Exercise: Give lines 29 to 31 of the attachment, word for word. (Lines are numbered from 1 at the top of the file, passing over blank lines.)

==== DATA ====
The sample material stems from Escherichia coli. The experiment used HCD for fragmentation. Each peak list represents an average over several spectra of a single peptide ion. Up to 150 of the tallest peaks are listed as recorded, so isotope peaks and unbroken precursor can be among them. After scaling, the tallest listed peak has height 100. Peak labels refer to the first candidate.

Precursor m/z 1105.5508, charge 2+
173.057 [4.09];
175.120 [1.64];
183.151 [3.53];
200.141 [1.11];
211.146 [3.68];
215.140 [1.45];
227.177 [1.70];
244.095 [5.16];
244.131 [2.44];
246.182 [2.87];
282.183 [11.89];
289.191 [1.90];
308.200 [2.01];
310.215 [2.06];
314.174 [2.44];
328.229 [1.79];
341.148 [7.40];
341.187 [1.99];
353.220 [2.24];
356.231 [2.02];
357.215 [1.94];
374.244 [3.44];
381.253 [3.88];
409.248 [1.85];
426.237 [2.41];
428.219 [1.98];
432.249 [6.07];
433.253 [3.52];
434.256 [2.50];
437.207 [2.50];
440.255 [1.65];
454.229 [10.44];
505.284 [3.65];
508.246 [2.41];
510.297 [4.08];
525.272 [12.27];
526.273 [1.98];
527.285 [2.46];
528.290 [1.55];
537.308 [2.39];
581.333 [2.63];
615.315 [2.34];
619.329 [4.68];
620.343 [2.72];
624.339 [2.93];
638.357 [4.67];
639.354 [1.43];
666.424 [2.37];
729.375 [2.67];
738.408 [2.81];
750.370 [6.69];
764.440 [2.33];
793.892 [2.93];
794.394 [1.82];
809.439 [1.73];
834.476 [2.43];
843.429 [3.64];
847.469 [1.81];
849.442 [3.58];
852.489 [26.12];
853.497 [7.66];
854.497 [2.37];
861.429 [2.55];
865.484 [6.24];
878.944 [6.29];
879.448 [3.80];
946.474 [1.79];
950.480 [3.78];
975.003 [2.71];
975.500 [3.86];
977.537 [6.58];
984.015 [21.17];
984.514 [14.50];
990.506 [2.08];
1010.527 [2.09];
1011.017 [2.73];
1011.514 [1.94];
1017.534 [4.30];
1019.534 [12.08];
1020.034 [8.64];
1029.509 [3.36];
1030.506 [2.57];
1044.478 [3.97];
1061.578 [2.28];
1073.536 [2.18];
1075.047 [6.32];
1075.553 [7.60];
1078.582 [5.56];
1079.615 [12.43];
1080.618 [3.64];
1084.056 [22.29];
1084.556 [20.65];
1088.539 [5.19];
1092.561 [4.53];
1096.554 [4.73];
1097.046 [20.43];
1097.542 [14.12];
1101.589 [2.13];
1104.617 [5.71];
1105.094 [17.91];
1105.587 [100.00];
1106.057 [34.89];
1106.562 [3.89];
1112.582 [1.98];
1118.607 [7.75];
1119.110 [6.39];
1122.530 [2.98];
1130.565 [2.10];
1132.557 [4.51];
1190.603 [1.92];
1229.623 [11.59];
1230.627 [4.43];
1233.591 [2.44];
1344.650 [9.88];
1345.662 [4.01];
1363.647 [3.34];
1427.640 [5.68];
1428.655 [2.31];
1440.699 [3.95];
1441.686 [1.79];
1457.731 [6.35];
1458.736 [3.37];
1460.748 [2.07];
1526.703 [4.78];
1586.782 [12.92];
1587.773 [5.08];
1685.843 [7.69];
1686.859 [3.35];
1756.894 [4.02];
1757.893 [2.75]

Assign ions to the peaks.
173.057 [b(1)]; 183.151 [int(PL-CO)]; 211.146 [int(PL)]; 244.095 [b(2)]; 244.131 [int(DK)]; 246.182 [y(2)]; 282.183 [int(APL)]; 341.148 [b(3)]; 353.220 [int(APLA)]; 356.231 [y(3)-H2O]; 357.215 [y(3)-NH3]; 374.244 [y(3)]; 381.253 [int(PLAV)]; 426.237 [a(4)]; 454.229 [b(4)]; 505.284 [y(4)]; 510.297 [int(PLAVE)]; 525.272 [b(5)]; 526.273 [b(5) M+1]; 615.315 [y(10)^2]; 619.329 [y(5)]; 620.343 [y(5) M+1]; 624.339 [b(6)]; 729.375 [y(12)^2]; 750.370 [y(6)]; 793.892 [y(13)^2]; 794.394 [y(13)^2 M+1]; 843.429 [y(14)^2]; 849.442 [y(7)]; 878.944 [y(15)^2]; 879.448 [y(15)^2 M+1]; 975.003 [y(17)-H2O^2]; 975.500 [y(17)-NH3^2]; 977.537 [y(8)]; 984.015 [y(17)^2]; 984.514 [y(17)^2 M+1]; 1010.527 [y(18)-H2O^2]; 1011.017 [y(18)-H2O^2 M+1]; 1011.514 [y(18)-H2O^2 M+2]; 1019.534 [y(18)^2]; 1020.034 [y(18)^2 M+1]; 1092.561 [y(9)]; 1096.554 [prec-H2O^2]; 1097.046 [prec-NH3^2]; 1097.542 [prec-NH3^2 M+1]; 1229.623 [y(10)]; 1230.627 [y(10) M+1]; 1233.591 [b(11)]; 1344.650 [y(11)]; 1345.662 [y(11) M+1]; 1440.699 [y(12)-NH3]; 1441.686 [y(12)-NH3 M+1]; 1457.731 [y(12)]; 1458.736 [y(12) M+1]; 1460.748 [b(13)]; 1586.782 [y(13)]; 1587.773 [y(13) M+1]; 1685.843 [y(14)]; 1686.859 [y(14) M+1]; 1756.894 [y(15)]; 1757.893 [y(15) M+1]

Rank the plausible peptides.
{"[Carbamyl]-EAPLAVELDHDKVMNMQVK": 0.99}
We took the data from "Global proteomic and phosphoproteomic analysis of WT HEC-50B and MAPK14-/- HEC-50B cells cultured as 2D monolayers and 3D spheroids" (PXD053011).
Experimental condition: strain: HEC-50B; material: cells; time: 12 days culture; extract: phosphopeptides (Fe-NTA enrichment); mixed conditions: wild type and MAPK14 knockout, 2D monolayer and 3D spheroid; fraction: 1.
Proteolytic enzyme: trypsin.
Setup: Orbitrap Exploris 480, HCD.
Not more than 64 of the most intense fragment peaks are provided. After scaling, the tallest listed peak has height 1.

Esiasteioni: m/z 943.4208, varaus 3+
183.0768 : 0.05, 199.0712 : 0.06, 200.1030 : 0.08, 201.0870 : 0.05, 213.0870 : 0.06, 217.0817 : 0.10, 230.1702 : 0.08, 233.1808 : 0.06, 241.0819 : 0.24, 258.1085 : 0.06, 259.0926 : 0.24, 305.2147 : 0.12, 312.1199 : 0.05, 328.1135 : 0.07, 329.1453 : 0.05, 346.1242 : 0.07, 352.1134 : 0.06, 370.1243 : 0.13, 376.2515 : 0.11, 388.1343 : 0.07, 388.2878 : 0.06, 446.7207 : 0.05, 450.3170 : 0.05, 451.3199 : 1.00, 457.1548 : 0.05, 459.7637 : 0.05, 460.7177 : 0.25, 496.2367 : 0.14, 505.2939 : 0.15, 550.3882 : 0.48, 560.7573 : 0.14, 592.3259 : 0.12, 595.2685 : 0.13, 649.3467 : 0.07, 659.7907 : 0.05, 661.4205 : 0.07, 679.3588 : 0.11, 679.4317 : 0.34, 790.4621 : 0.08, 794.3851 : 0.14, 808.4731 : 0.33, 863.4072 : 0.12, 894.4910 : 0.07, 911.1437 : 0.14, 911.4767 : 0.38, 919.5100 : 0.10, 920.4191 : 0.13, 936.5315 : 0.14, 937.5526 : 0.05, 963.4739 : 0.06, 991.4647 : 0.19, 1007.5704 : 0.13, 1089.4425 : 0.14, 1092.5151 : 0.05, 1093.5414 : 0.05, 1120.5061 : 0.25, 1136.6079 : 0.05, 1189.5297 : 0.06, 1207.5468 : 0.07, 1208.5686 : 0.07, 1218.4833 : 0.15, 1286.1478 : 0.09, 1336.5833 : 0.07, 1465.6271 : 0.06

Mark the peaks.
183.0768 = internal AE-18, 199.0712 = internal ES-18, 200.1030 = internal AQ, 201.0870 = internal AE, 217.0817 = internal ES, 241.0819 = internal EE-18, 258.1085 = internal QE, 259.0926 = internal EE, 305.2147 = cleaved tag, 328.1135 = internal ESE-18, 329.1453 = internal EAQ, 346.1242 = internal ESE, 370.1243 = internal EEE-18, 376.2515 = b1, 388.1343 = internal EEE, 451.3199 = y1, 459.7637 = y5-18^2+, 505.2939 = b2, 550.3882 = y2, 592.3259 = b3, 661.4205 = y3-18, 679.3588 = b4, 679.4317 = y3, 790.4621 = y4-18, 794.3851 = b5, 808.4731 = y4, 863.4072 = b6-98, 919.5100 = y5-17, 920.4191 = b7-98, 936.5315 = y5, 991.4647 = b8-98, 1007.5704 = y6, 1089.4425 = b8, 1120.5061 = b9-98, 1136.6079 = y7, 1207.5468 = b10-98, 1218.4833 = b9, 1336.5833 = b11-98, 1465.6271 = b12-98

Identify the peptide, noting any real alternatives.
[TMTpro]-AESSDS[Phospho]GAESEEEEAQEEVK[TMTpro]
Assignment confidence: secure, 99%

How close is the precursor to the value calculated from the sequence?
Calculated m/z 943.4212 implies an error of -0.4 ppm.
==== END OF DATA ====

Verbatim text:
432.249 [6.07];
433.253 [3.52];
434.256 [2.50];